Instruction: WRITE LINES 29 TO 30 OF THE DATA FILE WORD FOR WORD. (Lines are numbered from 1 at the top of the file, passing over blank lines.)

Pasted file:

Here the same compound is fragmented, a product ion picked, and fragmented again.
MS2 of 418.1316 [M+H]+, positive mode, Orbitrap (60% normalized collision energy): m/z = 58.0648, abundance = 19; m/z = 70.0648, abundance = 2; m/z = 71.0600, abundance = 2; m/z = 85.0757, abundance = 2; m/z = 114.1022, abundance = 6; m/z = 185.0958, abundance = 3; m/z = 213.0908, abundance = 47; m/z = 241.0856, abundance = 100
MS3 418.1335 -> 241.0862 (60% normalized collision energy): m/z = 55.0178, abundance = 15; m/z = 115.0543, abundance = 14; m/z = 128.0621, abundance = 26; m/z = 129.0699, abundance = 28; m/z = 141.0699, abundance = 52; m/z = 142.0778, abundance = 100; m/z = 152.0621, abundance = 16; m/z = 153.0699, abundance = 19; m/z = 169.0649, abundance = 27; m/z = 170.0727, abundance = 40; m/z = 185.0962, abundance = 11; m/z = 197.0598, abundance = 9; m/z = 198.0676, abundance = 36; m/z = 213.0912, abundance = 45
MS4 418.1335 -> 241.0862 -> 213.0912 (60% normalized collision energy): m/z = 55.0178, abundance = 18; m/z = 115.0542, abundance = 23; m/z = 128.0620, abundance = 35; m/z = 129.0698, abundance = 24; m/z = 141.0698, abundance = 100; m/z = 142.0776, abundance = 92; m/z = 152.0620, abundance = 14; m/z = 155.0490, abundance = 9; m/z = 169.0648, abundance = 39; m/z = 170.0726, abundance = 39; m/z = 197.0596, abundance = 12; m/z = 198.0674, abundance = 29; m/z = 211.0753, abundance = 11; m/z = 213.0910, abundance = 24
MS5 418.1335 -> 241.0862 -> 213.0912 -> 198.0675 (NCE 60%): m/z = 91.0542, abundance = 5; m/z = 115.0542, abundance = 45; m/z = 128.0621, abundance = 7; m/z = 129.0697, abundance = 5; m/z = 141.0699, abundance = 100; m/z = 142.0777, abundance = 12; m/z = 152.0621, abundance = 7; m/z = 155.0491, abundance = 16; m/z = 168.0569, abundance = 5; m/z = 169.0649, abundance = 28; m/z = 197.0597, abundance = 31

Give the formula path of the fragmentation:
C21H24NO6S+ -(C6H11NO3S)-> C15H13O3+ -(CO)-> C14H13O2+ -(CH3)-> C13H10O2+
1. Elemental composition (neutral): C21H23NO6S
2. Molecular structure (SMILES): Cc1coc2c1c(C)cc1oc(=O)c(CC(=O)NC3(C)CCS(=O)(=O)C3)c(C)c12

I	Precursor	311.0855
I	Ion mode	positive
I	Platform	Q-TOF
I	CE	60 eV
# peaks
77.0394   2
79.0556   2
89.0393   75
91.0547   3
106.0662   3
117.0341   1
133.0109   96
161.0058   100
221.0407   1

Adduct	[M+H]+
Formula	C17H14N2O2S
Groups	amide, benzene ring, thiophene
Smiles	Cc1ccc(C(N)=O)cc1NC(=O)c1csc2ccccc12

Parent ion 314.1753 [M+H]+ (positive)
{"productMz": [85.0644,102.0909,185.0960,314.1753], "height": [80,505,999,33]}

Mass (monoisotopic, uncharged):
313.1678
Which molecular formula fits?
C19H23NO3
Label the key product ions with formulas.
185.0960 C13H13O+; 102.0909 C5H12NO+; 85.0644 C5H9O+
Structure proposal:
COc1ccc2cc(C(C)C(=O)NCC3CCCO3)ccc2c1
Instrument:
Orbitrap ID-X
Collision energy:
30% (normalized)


{"productMz": [85.0644,102.0909,185.0960,314.1753], "height": [80,505,999,33]}

Mass (monoisotopic, uncharged):